John F. Kennedy Center Censors Chinese Artist
By Kathy Zhang
On September 19, leading contemporary Chinese artist Wu Jian’an’s sculptural installation Xingtian Dance (2011) was censored from an outdoor exhibition “Landscape in Mind,” held at the John F. Kennedy Center in Washington DC, and then removed completely on September 22, after the artist tried to meet officials at the center to contest the action. His name was subsequently removed from the list of participating artists.
Xingtian Dance consists of 1,250 painted stainless-steel figures, each between one and two feet in height, which were inspired by characters from Chinese and other cultural mythologies, including the headless giant Xingtian, which the artist chose to depict with an erect penis. Three hundred such figures were removed from Kennedy Center Grounds on the basis of explicit sexual reference, leaving large gaps in the thematic composition of the work.
The Kennedy Center commented that the artist misrepresented his work: “We were sent a photo of the installation beforehand and the exhibition that was installed did not accurately reflect the photo. Once our series curator discovered this, she decided to have the exhibition removed. This was done in concurrence with the Chinese Embassy and Ministry of Culture.”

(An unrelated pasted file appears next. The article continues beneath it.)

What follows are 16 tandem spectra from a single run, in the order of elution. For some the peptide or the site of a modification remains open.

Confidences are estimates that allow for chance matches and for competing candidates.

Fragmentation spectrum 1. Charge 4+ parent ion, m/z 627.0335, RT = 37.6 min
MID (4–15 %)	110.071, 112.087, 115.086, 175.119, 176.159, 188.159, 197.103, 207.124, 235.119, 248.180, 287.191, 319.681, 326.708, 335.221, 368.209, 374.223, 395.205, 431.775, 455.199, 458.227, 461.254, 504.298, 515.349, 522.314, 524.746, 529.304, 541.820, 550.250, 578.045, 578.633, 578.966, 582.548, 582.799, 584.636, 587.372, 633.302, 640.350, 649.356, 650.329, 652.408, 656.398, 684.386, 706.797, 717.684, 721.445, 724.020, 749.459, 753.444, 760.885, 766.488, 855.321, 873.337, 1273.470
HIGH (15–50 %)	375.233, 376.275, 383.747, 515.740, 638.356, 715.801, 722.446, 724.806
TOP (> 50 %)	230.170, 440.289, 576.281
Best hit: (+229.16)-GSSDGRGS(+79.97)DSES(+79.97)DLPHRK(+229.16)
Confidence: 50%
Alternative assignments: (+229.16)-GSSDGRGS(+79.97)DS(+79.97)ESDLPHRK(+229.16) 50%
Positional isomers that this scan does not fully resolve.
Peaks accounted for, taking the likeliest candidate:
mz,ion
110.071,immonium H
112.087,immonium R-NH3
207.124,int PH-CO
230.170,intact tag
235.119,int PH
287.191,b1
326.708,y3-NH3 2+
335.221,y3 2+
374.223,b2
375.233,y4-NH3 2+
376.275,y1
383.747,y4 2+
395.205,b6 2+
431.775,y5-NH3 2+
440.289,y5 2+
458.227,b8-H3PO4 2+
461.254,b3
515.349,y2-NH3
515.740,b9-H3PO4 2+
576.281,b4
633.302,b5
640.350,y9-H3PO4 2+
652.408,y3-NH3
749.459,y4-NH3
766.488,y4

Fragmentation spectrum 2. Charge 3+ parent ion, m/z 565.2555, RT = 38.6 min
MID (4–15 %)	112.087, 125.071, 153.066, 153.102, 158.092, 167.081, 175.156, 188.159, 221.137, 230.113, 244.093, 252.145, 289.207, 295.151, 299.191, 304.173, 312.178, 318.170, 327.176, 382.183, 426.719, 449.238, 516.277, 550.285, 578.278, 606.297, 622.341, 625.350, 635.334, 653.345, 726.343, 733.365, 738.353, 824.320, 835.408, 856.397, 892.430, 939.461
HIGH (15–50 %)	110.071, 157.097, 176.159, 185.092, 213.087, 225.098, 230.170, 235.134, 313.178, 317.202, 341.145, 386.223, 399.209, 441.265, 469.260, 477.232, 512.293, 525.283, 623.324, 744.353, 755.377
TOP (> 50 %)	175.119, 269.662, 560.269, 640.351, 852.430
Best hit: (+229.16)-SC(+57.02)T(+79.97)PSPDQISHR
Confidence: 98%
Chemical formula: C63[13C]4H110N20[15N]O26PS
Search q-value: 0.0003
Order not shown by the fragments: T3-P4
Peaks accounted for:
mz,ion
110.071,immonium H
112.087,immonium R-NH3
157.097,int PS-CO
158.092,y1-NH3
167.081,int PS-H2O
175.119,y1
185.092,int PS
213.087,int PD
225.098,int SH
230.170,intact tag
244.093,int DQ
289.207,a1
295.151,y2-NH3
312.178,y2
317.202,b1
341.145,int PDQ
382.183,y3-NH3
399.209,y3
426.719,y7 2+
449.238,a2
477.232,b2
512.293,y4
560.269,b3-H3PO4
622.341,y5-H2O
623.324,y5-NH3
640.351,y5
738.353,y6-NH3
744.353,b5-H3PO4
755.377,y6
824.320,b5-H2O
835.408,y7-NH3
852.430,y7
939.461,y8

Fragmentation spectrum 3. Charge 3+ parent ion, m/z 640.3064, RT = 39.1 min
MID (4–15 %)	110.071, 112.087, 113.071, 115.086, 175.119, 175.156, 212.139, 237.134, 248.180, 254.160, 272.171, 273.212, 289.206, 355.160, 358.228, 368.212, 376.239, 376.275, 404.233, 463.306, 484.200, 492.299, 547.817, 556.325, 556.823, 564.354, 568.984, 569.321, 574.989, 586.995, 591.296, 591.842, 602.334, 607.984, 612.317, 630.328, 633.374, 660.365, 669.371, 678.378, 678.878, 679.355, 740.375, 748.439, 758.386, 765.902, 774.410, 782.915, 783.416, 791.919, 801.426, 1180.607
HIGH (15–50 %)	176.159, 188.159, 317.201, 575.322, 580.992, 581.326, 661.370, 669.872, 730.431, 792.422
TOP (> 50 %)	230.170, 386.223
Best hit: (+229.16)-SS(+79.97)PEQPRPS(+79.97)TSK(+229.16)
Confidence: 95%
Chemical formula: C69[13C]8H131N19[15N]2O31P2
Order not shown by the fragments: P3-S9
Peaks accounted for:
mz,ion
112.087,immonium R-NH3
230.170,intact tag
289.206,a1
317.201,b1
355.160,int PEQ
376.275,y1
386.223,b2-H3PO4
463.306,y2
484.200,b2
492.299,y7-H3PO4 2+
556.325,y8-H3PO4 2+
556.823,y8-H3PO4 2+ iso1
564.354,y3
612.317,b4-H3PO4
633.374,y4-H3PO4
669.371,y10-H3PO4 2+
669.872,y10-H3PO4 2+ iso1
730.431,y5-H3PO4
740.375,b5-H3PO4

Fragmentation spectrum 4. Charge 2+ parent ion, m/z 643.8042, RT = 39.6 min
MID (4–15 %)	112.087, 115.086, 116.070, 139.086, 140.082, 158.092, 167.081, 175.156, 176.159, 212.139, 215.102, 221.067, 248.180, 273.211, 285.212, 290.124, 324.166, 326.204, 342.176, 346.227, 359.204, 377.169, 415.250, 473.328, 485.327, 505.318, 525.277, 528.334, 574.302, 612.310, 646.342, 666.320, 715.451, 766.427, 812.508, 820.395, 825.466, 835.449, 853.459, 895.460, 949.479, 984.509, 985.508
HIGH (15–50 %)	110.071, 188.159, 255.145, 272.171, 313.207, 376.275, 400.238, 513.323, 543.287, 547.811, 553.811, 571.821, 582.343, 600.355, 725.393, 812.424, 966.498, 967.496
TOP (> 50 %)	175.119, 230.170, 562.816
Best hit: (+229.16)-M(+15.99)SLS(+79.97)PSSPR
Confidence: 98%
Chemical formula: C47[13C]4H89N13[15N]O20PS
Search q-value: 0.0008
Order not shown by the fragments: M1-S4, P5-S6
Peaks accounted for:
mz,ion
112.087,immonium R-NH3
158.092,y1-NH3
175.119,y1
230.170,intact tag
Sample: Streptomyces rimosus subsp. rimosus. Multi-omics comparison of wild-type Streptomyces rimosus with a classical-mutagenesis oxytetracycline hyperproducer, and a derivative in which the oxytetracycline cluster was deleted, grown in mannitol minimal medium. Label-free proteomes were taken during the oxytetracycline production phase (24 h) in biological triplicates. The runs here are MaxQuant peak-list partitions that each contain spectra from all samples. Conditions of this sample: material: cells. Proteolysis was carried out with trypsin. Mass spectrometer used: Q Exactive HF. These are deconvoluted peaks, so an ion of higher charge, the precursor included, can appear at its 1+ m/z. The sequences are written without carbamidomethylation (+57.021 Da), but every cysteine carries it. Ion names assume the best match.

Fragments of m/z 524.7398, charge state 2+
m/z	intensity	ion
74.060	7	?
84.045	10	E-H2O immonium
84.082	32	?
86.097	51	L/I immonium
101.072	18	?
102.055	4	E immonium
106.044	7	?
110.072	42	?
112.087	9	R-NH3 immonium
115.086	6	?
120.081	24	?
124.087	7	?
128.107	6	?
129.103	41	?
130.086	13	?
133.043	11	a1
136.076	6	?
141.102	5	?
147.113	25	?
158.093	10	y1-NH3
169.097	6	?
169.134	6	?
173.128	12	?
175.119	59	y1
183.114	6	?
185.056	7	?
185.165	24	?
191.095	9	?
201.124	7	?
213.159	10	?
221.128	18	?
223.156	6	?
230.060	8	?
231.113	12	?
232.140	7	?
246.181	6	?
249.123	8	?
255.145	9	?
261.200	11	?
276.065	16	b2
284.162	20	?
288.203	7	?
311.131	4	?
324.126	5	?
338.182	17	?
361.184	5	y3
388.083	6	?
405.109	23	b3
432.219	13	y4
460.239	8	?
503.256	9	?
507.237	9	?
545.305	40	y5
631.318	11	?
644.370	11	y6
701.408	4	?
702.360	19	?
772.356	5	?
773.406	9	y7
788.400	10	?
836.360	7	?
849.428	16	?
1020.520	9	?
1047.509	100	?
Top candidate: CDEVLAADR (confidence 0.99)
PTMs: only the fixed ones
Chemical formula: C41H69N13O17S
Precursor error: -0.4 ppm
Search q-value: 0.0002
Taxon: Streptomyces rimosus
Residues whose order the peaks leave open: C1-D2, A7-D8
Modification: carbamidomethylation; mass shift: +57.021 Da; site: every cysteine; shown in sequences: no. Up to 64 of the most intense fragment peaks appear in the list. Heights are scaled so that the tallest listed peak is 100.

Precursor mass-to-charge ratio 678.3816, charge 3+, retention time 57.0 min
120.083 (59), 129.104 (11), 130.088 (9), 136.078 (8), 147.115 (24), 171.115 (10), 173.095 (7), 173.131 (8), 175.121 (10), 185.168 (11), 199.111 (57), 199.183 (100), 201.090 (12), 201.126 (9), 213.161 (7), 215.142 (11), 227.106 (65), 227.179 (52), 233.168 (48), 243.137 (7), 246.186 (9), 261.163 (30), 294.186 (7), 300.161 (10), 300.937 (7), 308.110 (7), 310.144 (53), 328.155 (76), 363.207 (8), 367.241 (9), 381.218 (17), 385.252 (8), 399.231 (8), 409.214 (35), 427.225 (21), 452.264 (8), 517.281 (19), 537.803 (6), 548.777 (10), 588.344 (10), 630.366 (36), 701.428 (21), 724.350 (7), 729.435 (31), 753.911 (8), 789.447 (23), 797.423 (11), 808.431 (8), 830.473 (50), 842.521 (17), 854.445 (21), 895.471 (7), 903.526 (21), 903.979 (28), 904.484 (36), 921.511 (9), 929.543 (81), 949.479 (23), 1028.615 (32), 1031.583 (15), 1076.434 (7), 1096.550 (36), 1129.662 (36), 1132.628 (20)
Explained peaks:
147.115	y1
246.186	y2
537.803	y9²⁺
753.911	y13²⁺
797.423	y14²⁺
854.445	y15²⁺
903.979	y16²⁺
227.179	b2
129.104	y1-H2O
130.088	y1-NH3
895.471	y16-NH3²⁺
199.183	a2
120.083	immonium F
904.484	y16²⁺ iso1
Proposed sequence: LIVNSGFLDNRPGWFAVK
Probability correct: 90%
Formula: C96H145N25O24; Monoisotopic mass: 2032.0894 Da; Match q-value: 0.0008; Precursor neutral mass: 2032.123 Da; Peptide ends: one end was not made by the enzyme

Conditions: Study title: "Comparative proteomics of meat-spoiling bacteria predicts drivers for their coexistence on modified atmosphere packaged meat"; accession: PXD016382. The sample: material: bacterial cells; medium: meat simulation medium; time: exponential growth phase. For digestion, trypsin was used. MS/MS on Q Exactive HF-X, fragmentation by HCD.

“Landscape in Mind” opened on September 17 as part of “China: The Art of a Nation,” a two-month-long series of cultural performances celebrating China’s traditional and contemporary arts, co-organized by the Kennedy Center and the Ministry of Culture of the People’s Republic of China. The Kennedy Center touted the exhibition as a representative survey of internationally recognized Chinese artists. Perhaps they mean it is representative in the Chinese style of persistent censorship.
While there are strict limits on expression under the People’s Republic of China, a practice widely condemned in the United States, one hardly expects the depiction of the male genitalia to be any more offensive in the US than the frolicking satyrs painted on ancient Greek pottery, found in many of the country’s family friendly museums.
Christophe Mao, director of Chambers Fine Art in New York, which represents Wu Jian’an, expressed his incredulity to ArtAsiaPacific: “Given all the recent criticism of China about freedom of expression, I was shocked to see that a Chinese artist selected by the National Art Museum of China can be censored here in the US as well.”